Direct Line’s get-out clause is the use of the wording at the end of this list: ‘Check your policy booklet for full details of what is covered and what isn’t covered in each section.’
I felt this wasn’t fair, and neither did you, so I asked Direct Line to investigate. After several weeks of cajoling by both you and me and on combing through your complaint, Direct Line eventually agreed that the information in the document was ‘confusing’ and that you had received poor service.
It agreed to reimburse the repatriation costs for you and your family of £1,250 plus £400 for the residential parking permits you needed for your temporary hire car while your Volvo was repaired. It also paid £750 as an apology.
This was on top of an estimated £10,000 cost of the claim, which was not in dispute, and included repatriating the Volvo and its repair, and dealing with the two other vehicles involved, as well as the domestic car hire costs.
You were both delighted with this result and now have your car back ‘spick and span’. You said you had learnt serious lessons about insurance through this experience and will scrutinise cover more closely in future.
In fact, you told me you have already taken out a more expensive version of your foreign usage cover (still with Direct Line) for future trips to France.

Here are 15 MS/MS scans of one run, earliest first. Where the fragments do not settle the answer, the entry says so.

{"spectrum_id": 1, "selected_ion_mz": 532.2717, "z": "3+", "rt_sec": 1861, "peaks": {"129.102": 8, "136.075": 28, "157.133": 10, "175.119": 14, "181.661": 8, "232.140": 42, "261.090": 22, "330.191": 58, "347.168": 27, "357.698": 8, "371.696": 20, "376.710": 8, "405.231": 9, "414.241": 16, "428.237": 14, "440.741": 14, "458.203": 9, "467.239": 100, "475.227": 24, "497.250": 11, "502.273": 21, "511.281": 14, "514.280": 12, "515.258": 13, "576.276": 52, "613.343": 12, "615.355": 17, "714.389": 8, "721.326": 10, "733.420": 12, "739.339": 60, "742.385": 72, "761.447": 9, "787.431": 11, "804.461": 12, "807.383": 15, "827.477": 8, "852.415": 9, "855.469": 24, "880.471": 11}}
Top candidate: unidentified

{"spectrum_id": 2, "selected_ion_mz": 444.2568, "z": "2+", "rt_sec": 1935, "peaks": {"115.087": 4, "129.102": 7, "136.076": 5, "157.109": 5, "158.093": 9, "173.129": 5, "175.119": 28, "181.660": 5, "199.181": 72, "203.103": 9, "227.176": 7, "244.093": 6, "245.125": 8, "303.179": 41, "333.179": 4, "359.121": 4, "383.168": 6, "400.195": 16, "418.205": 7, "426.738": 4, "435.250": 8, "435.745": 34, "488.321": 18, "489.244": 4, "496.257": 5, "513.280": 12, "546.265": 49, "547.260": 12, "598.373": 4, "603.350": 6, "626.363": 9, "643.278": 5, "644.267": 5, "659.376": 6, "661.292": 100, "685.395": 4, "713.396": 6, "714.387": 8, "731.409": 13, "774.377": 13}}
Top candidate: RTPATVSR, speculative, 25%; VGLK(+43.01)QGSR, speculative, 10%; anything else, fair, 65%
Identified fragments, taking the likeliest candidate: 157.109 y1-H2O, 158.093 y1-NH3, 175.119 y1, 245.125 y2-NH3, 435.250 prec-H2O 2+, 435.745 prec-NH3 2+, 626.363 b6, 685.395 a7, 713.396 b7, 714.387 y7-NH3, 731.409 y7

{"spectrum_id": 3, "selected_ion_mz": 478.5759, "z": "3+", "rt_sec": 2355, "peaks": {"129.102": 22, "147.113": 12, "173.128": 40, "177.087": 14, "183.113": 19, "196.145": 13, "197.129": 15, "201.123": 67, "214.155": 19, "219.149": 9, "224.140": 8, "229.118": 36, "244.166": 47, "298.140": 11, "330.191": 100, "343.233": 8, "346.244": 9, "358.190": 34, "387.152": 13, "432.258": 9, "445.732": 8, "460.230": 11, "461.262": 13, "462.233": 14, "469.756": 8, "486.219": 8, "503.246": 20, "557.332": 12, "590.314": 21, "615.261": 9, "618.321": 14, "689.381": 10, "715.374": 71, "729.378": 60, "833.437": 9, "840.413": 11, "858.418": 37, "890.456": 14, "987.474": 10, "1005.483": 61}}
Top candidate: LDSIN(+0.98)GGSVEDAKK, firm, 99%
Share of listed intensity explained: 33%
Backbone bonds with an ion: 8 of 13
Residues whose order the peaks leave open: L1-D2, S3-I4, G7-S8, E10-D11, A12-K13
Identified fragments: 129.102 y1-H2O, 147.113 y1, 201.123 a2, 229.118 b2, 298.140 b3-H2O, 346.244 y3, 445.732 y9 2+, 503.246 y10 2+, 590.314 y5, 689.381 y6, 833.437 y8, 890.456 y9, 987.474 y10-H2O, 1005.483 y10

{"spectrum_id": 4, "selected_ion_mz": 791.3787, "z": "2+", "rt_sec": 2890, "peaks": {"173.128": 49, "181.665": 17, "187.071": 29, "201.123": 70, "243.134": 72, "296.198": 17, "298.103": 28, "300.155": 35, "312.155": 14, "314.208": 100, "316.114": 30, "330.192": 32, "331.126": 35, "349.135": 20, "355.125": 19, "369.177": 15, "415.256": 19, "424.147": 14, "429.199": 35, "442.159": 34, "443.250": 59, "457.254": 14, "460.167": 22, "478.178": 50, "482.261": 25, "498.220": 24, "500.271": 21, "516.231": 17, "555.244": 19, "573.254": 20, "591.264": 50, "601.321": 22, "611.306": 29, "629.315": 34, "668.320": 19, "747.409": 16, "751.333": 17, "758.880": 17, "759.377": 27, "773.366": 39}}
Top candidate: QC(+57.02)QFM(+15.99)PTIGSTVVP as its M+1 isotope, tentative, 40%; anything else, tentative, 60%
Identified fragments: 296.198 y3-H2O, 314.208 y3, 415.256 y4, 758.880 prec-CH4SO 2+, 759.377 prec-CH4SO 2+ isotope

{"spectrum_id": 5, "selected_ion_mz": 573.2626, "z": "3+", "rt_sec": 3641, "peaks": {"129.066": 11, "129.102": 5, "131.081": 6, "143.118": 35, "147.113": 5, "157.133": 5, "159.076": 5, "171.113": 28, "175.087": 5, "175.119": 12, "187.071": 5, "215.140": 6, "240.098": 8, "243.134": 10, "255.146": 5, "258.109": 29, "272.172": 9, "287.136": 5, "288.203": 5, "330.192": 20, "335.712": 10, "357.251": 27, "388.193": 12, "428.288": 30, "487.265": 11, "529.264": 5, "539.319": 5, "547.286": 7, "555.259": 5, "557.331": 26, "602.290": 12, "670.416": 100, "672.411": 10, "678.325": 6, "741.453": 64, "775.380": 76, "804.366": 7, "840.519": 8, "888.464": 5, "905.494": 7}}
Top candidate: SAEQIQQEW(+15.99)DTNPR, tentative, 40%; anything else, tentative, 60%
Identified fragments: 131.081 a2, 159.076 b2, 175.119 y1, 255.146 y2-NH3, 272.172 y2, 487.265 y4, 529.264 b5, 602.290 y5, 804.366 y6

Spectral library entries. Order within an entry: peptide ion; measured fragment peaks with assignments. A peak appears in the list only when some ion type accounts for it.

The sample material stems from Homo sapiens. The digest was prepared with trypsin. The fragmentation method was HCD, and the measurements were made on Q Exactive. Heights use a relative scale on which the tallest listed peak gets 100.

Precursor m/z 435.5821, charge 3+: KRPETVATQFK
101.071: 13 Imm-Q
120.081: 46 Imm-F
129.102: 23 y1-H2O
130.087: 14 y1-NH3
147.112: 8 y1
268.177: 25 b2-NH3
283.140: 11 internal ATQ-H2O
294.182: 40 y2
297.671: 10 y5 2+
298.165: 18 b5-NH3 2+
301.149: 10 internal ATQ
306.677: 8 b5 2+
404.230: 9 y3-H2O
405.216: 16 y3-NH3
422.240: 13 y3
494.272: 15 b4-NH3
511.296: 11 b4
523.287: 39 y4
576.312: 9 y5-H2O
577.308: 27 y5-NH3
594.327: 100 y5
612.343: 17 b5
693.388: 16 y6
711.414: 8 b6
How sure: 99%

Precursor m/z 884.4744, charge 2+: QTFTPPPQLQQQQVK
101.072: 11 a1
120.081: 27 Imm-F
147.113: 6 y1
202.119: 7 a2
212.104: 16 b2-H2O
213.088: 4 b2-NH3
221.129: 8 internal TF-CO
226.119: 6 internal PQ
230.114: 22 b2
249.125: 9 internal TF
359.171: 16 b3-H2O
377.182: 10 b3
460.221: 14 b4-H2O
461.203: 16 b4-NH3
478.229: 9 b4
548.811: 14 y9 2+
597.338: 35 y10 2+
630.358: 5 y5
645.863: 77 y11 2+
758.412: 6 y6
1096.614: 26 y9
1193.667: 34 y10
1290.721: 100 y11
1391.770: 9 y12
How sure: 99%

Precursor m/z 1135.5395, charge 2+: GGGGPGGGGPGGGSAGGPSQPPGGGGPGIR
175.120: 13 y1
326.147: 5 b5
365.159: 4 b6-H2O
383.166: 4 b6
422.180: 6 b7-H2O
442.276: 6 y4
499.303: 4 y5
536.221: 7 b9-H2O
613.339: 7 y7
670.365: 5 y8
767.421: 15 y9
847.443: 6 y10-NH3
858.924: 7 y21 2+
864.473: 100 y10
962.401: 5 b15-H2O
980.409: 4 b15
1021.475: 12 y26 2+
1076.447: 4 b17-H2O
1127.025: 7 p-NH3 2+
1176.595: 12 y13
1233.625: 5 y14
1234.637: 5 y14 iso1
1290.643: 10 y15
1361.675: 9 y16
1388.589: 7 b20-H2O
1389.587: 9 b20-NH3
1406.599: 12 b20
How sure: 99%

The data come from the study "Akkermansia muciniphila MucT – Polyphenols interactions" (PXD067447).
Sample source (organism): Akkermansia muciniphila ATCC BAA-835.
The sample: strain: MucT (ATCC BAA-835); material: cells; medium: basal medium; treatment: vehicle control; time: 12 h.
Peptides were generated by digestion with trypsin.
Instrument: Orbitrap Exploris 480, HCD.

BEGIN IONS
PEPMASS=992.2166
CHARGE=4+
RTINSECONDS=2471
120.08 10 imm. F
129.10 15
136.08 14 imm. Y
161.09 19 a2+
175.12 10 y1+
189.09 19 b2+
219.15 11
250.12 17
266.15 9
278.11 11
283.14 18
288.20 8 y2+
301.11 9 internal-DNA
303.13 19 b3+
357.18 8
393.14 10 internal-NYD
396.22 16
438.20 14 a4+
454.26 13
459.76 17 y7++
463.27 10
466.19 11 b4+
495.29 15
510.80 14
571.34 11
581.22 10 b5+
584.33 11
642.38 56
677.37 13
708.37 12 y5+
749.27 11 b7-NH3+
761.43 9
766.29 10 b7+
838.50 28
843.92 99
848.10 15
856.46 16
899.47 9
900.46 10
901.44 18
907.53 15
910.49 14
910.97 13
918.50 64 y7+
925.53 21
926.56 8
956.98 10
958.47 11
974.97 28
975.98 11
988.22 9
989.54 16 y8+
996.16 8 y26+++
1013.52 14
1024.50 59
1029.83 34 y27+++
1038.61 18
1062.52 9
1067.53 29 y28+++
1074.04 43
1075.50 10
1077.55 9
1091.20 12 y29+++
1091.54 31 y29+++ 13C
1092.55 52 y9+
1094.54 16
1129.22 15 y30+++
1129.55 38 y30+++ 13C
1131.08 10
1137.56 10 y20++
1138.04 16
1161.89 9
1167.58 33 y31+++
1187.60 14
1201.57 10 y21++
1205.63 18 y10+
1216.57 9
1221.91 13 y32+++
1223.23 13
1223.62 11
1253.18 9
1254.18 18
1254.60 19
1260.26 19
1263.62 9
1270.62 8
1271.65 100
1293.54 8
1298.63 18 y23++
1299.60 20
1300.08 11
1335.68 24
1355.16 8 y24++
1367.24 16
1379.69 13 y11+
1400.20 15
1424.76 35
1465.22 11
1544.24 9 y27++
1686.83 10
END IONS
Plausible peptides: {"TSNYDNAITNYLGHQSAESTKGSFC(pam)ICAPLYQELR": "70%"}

Direct Line’s customer service says it will provide feedback to its motor cover business to help it improve its confusing cover document. Meanwhile, you have discovered the existence of a pet taxi service (petmovesabroad.co.uk) that you could have used to take Scout across the Channel. Next time!
I have just purchased my fifth Amazon Kindle e-reader — for £179 — after my previous one stopped working. I requested Amazon use a new email address for my account as my previous one was from my NHS job which is now inaccessible as I recently retired after 44 years.
When my mother died in 2019, l lost interest in many things, including reading. I now feel like reading again, but cannot access my library of books on the Kindle because I no longer have the email address they were attached to.
Amazon staff say there is nothing they can do. Do they expect me to spend a fortune purchasing those books all over again?
A. F., Sheffield.
Sally Hamilton replies: On my request, Amazon made a proper attempt to sort out the problem. A few days later it confirmed your defunct email had prevented it from recovering your old account. But it has now created a new account, with your personal email address, from which it says you can now access your 240 lost books, worth an estimated £1,000. It added a gift card worth £10 as an apology.
An Amazon spokesperson says: ‘We’re sorry that the customer experience in this case did not meet the high standards we expect. We have apologised and transferred their previous Kindle books to their new account.’
There is still another chapter to come as currently you can access the books only via the Kindle app on your phone, which is not ideal. The tech bods are still working on getting you access via your new Kindle.
May I suggest, dear readers, it is better to avoid the use of a work email address when signing up to any service, as who knows when a job might end and leave access to important services in limbo.